This one really stung.  

The death of entomologist Dr. Justin Schmidt in Arizona last week was a loss to many. Those of us who are intrigued by insects that sting, perturbed by the pain they can cause, and amused by his poetic portrayals of pain, lost an icon.  

Dr. Schmidt, known as the king of sting, spent a lifetime studying venomous insects. His claim to fame — or maybe more accurately, claim to pain — was a scale of stings to describe the discomfort that results from being on the business end of an insect’s stinger.    

This scale was called the Schmidt Pain Index and developed though firsthand experience. Dr. Schmidt intentionally allowed himself to be stung more than 1,000 times and catalogued in very colorful language the intensity of the pain on a scale of one to four, with the latter being the worst to bear.  

With daylight saving time behind us, and the first day of spring coming on March 20, it is time to begin to see and, for some, avoid stinging insects. First to appear will be the bumble bees, as the queen will emerge to set up her colony later this month.  

Bumble bees are generally the gentle giants of the bee world and don’t usually sting. They can when needed, though, and Dr. Schmidt put their pinch as a number two sting. 

Also in that second category are honey bee, bald-faced hornet and yellowjacket stings. “Hot and smokey, almost irreverent” and reminiscent of “W.C. Fields extinguishing a cigar on your tongue” was how he described the effects of a yellowjacket sting.  

If that sounds disturbing, and if you must be stung, hope it is a species rated in the first category of discomfort. Smaller bees, such as sweat and digger bees, are a one-rated sting. 

It is clear that Dr. Schmidt had a romance with his subjects, as he declared that digger bee stings are “almost pleasant,” like “a lover bit your earlobe a little too hard.” Sweat bee stings seemed delicious, as he called them “light, ephemeral, and almost fruity.” Though I doubt like a fine wine, even if you utter a fine whine after getting pricked.

Level three stingers include some wasps and ants.  While we think of red ants as a southern species, they have been found in Massachusetts.  The pain of a level three sting was compared to “eight unrelenting hours of drilling into that ingrown toenail.”  

Islanders are safe from level four stinging insects, since none of the few in this category are present in Massachusetts at this time. I would be remiss, though, not to share Dr. Schmidt’s colorful description of his experience being stung by an insect in this category. He noted “pure, intense brilliant pain, like walking over flaming charcoal with a three-inch nail embedding in your heel.”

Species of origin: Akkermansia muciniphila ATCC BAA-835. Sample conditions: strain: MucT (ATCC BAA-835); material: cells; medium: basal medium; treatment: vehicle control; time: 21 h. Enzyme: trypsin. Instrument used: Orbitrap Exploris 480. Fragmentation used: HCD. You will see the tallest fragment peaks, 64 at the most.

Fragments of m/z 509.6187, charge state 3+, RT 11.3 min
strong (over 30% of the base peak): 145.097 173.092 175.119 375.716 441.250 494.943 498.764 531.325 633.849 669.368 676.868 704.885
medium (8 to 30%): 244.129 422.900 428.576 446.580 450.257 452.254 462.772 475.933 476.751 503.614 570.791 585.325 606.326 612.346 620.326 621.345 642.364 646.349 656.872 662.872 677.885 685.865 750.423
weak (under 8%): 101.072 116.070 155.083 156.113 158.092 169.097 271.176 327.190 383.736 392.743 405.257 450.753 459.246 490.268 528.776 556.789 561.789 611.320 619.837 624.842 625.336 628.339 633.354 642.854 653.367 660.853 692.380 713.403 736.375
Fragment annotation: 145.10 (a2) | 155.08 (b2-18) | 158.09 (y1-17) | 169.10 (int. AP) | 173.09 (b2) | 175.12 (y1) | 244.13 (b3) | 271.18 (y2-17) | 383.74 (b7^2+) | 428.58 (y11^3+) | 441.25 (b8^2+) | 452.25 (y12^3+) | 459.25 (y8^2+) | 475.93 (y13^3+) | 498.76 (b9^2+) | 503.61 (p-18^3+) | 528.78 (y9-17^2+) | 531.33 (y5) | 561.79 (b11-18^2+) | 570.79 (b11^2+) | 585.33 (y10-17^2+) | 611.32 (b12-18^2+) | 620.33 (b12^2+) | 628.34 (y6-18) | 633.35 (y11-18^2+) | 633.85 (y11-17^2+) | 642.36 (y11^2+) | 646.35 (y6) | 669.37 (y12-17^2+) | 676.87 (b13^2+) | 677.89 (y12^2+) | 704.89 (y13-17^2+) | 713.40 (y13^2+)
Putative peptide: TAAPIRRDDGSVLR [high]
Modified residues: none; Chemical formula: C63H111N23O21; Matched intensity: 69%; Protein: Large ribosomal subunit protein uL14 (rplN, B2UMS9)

While most of us intentionally avoid stings, Dr. Schmidt was not alone in seeking them out. Practitioners of apitherapy pursue the power of bee stings, believing that the venom can be useful for reducing allergic responses and treating inflammation and could have benefits against Parkinson’s, Alzheimer’s and ALS.  

Stings for science and health may not be as strange as it sounds. As thankful as many of us are for the coming spring, we should also appreciate the dedicated research of people such as Dr. Schmidt. Explaining his passion, he shared that “some people think me crazy, but I am no masochist, and only occasionally am stung on purpose. When it does happen, I initially react as anyone else would – cursing, more than I should admit. Then I get out my notebook and stopwatch, sit down and make notes.”  

Makes a lot of sense. Crooner Paul Simon once wrote lyrics singing of “the sting of reason.” Dr. Schmidt studied the reason of stings, and did it for the love of the science.   

Suzan Bellincampi is Islands director for Felix Neck Wildlife Sanctuary in Edgartown and the Nantucket Wildlife Sanctuaries. She is also the author of Martha’s Vineyard: A Field Guide to Island Nature and The Nature of Martha’s Vineyard.